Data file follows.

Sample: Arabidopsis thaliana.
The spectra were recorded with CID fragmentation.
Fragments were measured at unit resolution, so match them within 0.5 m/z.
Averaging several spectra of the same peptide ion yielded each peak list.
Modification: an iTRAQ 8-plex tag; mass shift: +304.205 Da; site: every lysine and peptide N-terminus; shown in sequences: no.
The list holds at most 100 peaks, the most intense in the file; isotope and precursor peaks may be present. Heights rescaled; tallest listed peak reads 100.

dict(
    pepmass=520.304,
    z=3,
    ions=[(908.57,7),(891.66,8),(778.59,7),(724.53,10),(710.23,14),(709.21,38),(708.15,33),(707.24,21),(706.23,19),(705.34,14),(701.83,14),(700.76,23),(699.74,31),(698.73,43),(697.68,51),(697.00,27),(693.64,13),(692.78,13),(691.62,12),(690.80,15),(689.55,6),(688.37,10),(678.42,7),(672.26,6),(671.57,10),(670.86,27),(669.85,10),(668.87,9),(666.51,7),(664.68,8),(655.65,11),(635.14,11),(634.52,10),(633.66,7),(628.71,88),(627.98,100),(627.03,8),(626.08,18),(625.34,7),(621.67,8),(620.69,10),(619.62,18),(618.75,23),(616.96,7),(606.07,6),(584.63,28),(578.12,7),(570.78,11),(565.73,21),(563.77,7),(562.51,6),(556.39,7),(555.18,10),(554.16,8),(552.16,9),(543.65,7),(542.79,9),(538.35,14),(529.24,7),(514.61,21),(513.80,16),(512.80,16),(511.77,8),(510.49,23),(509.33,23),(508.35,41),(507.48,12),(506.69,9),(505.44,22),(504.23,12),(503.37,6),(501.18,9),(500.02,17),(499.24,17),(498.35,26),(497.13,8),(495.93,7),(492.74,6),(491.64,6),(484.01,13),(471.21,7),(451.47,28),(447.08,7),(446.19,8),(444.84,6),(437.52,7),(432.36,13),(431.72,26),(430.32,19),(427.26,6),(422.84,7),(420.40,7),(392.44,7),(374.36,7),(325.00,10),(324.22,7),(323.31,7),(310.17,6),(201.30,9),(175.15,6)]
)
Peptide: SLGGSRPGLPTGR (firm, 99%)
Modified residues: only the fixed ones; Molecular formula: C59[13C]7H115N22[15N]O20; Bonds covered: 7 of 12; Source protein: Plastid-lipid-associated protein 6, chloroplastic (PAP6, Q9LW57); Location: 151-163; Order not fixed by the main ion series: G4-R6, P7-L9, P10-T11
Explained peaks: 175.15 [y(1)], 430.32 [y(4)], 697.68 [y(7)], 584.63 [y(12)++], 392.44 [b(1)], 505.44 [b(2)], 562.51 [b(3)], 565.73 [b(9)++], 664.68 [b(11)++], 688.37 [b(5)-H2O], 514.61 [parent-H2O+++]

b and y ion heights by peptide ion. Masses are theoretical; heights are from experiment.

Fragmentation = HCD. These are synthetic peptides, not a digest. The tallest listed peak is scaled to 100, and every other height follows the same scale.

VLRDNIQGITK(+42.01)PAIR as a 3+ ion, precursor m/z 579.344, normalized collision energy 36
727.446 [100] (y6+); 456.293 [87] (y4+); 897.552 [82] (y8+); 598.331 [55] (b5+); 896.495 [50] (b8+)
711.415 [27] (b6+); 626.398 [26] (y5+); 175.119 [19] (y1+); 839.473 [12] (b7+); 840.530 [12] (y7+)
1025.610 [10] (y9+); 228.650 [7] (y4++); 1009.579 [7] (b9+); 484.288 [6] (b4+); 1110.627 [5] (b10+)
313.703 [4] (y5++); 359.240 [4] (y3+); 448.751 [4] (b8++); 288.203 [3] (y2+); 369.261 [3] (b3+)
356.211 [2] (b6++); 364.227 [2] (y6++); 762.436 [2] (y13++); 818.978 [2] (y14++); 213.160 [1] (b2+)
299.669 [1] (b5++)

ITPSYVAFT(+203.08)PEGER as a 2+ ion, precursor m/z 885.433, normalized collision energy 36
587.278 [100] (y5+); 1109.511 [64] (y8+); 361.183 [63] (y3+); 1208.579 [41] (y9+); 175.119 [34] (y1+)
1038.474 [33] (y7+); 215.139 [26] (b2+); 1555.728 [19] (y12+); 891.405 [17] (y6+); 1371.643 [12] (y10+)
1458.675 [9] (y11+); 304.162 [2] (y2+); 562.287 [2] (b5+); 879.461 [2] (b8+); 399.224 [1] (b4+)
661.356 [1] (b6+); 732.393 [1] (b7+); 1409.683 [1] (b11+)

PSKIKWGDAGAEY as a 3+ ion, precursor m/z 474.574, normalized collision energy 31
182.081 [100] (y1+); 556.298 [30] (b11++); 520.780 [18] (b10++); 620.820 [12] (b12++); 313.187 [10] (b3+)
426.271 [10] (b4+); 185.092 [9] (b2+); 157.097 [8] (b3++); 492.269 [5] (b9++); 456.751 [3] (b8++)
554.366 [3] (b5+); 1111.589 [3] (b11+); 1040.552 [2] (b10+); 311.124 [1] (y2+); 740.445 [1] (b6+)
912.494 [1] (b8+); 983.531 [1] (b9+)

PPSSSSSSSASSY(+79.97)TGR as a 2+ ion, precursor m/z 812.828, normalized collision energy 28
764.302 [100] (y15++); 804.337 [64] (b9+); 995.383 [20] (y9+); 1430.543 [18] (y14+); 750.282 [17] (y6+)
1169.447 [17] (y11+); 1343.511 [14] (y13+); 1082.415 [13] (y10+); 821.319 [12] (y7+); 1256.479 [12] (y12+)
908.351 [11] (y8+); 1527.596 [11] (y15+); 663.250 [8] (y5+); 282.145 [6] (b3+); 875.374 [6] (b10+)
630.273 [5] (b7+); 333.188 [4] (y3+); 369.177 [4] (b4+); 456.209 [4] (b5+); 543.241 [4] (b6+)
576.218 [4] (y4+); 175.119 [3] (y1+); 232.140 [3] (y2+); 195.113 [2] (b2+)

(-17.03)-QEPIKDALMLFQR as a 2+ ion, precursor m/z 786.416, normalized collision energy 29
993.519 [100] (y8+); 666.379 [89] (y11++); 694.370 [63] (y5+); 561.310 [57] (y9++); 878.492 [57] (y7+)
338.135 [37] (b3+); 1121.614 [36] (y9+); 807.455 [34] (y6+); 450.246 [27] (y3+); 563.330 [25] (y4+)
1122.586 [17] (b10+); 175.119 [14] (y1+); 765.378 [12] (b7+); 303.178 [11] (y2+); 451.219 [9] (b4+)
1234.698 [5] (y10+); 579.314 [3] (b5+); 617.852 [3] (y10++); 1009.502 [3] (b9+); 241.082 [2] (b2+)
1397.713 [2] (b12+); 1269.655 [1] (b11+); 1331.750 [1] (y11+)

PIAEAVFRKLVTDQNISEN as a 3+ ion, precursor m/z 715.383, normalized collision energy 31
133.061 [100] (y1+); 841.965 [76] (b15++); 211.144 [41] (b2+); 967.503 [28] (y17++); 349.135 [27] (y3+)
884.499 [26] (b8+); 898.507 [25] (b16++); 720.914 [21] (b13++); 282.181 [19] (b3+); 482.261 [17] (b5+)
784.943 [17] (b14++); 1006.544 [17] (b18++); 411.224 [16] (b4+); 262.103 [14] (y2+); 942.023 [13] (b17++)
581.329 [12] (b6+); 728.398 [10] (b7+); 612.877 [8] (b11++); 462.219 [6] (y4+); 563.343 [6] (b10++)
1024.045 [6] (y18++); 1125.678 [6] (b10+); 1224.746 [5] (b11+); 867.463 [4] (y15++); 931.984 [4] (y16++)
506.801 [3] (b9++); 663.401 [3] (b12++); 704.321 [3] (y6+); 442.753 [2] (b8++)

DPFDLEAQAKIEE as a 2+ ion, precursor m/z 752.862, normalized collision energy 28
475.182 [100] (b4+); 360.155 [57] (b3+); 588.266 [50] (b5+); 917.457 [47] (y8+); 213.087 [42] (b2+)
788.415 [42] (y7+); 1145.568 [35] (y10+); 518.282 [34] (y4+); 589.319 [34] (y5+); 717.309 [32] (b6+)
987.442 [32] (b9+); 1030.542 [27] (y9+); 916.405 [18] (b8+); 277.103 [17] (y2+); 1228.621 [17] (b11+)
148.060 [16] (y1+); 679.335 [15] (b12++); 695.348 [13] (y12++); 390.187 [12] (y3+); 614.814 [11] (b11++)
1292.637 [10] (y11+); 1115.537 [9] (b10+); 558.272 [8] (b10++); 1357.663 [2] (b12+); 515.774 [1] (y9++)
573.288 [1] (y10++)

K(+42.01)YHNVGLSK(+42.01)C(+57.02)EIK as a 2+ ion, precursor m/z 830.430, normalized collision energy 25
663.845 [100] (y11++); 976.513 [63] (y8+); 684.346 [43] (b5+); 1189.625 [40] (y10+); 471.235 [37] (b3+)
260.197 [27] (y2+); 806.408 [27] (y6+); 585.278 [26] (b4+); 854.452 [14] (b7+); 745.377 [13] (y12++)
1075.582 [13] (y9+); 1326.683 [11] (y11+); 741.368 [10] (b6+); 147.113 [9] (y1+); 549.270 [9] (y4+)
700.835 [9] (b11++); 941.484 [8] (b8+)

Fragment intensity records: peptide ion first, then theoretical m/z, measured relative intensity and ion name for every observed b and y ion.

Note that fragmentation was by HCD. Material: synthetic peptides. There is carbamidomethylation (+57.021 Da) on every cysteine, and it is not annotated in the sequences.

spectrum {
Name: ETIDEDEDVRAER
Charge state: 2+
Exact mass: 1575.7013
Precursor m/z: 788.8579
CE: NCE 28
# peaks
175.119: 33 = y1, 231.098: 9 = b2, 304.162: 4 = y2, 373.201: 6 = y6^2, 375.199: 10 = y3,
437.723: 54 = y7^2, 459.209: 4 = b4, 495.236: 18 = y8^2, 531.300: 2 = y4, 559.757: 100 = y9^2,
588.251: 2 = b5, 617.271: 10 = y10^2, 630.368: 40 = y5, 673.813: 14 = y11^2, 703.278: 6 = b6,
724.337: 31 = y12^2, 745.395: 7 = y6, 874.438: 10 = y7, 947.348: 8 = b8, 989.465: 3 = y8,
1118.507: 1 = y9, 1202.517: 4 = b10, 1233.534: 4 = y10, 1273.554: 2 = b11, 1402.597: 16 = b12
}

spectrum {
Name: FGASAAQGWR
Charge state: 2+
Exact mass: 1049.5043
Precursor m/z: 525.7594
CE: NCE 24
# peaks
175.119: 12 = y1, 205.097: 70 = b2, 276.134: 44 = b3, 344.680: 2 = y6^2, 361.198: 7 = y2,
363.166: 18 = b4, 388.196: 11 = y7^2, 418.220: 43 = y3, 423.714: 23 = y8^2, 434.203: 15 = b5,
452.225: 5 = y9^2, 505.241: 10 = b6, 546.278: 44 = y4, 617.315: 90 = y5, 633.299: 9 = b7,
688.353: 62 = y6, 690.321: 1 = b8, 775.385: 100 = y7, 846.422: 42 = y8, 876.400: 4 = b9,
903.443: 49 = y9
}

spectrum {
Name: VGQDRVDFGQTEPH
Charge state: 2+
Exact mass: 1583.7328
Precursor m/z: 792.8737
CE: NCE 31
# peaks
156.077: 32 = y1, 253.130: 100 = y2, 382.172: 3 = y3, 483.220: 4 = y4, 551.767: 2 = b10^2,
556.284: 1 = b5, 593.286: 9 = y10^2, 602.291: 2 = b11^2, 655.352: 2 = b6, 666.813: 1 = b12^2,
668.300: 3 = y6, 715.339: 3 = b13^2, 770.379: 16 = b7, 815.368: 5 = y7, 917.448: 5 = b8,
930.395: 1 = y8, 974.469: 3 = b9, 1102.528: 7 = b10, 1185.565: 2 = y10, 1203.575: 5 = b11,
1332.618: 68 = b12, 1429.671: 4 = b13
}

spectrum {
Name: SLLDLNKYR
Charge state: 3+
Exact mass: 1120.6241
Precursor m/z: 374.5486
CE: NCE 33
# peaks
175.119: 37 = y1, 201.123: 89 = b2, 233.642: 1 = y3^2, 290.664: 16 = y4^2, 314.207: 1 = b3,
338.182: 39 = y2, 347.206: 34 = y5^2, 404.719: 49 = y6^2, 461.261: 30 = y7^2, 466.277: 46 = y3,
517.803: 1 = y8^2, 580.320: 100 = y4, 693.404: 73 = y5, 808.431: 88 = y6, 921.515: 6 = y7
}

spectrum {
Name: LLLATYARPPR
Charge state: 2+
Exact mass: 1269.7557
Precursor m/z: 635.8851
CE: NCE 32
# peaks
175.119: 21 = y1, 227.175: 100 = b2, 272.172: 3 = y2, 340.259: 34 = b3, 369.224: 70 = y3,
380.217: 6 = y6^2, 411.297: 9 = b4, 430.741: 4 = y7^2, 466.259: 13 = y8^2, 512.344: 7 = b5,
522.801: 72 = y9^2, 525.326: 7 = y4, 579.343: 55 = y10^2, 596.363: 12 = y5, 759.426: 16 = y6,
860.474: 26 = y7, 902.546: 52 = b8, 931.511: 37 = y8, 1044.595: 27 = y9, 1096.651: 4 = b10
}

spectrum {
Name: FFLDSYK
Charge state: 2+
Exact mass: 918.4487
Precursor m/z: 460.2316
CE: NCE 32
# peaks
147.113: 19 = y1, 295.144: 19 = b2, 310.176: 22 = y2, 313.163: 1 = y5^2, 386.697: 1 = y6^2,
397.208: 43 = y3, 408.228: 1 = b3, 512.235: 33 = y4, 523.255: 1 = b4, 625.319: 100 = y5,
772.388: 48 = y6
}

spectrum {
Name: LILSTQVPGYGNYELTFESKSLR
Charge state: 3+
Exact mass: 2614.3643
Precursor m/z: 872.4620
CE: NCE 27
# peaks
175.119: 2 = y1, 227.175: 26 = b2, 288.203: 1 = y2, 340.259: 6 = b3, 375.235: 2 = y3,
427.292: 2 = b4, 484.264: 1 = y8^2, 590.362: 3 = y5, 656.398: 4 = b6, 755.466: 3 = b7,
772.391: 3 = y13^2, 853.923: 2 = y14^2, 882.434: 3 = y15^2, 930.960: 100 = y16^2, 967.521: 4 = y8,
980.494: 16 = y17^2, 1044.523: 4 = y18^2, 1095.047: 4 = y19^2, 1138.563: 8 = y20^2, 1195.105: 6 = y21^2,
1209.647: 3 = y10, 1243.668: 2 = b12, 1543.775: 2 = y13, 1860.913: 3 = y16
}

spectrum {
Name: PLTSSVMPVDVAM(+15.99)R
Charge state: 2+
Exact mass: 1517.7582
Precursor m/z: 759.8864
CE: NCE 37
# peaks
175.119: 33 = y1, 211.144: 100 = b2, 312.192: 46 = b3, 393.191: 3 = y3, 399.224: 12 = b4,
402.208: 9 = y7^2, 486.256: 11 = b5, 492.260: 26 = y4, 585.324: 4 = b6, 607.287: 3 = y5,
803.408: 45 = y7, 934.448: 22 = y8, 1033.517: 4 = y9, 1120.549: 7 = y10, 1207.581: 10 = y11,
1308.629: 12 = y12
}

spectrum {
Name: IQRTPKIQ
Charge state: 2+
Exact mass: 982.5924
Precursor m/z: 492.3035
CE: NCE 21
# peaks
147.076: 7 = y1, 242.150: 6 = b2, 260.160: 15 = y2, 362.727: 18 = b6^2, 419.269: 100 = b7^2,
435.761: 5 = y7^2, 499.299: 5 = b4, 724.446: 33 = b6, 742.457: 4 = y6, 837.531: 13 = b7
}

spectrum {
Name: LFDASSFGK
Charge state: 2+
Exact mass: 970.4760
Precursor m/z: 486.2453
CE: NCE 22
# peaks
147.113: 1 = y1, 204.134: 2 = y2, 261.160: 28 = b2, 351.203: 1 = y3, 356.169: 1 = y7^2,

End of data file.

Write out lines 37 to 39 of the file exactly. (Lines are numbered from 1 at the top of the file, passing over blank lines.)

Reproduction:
908.351 [11] (y8+); 1527.596 [11] (y15+); 663.250 [8] (y5+); 282.145 [6] (b3+); 875.374 [6] (b10+)
630.273 [5] (b7+); 333.188 [4] (y3+); 369.177 [4] (b4+); 456.209 [4] (b5+); 543.241 [4] (b6+)
576.218 [4] (y4+); 175.119 [3] (y1+); 232.140 [3] (y2+); 195.113 [2] (b2+)